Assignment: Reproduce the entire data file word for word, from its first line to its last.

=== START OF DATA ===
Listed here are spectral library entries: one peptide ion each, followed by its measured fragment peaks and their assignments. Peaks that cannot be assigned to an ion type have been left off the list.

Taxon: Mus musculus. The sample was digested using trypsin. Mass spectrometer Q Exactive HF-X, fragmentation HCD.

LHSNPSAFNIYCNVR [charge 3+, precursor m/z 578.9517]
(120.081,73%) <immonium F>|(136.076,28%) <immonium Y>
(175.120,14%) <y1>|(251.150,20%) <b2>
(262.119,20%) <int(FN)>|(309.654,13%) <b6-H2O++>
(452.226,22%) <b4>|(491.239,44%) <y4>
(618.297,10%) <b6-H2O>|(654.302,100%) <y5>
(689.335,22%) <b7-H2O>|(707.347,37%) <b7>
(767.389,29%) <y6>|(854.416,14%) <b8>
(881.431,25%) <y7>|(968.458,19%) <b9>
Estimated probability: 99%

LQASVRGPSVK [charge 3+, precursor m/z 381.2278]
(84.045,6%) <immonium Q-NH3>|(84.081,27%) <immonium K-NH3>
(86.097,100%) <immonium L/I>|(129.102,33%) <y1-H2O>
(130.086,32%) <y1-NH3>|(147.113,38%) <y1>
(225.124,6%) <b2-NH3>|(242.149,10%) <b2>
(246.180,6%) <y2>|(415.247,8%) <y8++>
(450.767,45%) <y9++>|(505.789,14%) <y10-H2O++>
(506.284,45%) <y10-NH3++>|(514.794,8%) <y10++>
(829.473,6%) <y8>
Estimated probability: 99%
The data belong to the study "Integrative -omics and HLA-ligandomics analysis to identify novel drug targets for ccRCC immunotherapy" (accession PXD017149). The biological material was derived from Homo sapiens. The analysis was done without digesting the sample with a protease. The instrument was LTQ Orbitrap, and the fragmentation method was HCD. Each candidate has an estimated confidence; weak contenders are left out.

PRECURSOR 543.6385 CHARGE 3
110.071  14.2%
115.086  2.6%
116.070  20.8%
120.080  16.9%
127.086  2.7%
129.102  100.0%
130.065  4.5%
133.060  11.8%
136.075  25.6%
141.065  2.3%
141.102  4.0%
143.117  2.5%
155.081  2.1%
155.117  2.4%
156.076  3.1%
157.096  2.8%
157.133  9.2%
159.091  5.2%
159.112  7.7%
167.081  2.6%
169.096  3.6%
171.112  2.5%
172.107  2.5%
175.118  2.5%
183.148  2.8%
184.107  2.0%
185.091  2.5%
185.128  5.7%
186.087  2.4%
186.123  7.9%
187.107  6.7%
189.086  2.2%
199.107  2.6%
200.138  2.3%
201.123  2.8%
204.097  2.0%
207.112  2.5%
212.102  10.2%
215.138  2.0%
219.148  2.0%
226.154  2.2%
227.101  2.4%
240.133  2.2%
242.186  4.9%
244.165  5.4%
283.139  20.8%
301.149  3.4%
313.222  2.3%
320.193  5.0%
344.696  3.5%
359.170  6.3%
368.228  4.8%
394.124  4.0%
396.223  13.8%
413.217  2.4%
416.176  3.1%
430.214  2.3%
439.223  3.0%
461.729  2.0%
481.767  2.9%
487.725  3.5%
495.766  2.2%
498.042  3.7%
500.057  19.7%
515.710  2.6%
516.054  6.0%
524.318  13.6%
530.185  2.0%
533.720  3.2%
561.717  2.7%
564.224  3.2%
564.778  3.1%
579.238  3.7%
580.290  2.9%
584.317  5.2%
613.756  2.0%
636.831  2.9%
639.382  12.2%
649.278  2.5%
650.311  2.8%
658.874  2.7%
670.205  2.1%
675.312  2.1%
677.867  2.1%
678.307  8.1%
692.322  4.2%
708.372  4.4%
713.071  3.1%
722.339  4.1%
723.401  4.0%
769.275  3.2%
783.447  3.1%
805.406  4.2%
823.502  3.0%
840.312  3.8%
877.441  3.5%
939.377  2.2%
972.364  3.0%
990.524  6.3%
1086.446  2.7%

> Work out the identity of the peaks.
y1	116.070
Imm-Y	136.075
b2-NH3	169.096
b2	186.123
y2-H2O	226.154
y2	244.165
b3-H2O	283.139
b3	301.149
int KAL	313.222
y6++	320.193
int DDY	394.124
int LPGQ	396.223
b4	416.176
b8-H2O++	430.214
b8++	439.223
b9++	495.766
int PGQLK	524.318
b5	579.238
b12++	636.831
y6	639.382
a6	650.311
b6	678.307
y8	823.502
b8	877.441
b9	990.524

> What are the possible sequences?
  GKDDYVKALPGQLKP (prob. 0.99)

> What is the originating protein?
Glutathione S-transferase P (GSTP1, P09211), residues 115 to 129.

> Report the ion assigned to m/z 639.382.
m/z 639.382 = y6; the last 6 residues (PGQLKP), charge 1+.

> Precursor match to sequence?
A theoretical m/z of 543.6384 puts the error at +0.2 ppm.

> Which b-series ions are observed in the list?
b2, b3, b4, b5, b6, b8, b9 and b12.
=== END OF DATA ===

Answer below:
Listed here are spectral library entries: one peptide ion each, followed by its measured fragment peaks and their assignments. Peaks that cannot be assigned to an ion type have been left off the list.

Taxon: Mus musculus. The sample was digested using trypsin. Mass spectrometer Q Exactive HF-X, fragmentation HCD.

LHSNPSAFNIYCNVR [charge 3+, precursor m/z 578.9517]
(120.081,73%) <immonium F>|(136.076,28%) <immonium Y>
(175.120,14%) <y1>|(251.150,20%) <b2>
(262.119,20%) <int(FN)>|(309.654,13%) <b6-H2O++>
(452.226,22%) <b4>|(491.239,44%) <y4>
(618.297,10%) <b6-H2O>|(654.302,100%) <y5>
(689.335,22%) <b7-H2O>|(707.347,37%) <b7>
(767.389,29%) <y6>|(854.416,14%) <b8>
(881.431,25%) <y7>|(968.458,19%) <b9>
Estimated probability: 99%

LQASVRGPSVK [charge 3+, precursor m/z 381.2278]
(84.045,6%) <immonium Q-NH3>|(84.081,27%) <immonium K-NH3>
(86.097,100%) <immonium L/I>|(129.102,33%) <y1-H2O>
(130.086,32%) <y1-NH3>|(147.113,38%) <y1>
(225.124,6%) <b2-NH3>|(242.149,10%) <b2>
(246.180,6%) <y2>|(415.247,8%) <y8++>
(450.767,45%) <y9++>|(505.789,14%) <y10-H2O++>
(506.284,45%) <y10-NH3++>|(514.794,8%) <y10++>
(829.473,6%) <y8>
Estimated probability: 99%
The data belong to the study "Integrative -omics and HLA-ligandomics analysis to identify novel drug targets for ccRCC immunotherapy" (accession PXD017149). The biological material was derived from Homo sapiens. The analysis was done without digesting the sample with a protease. The instrument was LTQ Orbitrap, and the fragmentation method was HCD. Each candidate has an estimated confidence; weak contenders are left out.

PRECURSOR 543.6385 CHARGE 3
110.071  14.2%
115.086  2.6%
116.070  20.8%
120.080  16.9%
127.086  2.7%
129.102  100.0%
130.065  4.5%
133.060  11.8%
136.075  25.6%
141.065  2.3%
141.102  4.0%
143.117  2.5%
155.081  2.1%
155.117  2.4%
156.076  3.1%
157.096  2.8%
157.133  9.2%
159.091  5.2%
159.112  7.7%
167.081  2.6%
169.096  3.6%
171.112  2.5%
172.107  2.5%
175.118  2.5%
183.148  2.8%
184.107  2.0%
185.091  2.5%
185.128  5.7%
186.087  2.4%
186.123  7.9%
187.107  6.7%
189.086  2.2%
199.107  2.6%
200.138  2.3%
201.123  2.8%
204.097  2.0%
207.112  2.5%
212.102  10.2%
215.138  2.0%
219.148  2.0%
226.154  2.2%
227.101  2.4%
240.133  2.2%
242.186  4.9%
244.165  5.4%
283.139  20.8%
301.149  3.4%
313.222  2.3%
320.193  5.0%
344.696  3.5%
359.170  6.3%
368.228  4.8%
394.124  4.0%
396.223  13.8%
413.217  2.4%
416.176  3.1%
430.214  2.3%
439.223  3.0%
461.729  2.0%
481.767  2.9%
487.725  3.5%
495.766  2.2%
498.042  3.7%
500.057  19.7%
515.710  2.6%
516.054  6.0%
524.318  13.6%
530.185  2.0%
533.720  3.2%
561.717  2.7%
564.224  3.2%
564.778  3.1%
579.238  3.7%
580.290  2.9%
584.317  5.2%
613.756  2.0%
636.831  2.9%
639.382  12.2%
649.278  2.5%
650.311  2.8%
658.874  2.7%
670.205  2.1%
675.312  2.1%
677.867  2.1%
678.307  8.1%
692.322  4.2%
708.372  4.4%
713.071  3.1%
722.339  4.1%
723.401  4.0%
769.275  3.2%
783.447  3.1%
805.406  4.2%
823.502  3.0%
840.312  3.8%
877.441  3.5%
939.377  2.2%
972.364  3.0%
990.524  6.3%
1086.446  2.7%

> Work out the identity of the peaks.
y1	116.070
Imm-Y	136.075
b2-NH3	169.096
b2	186.123
y2-H2O	226.154
y2	244.165
b3-H2O	283.139
b3	301.149
int KAL	313.222
y6++	320.193
int DDY	394.124
int LPGQ	396.223
b4	416.176
b8-H2O++	430.214
b8++	439.223
b9++	495.766
int PGQLK	524.318
b5	579.238
b12++	636.831
y6	639.382
a6	650.311
b6	678.307
y8	823.502
b8	877.441
b9	990.524

> What are the possible sequences?
  GKDDYVKALPGQLKP (prob. 0.99)

> What is the originating protein?
Glutathione S-transferase P (GSTP1, P09211), residues 115 to 129.

> Report the ion assigned to m/z 639.382.
m/z 639.382 = y6; the last 6 residues (PGQLKP), charge 1+.

> Precursor match to sequence?
A theoretical m/z of 543.6384 puts the error at +0.2 ppm.

> Which b-series ions are observed in the list?
b2, b3, b4, b5, b6, b8, b9 and b12.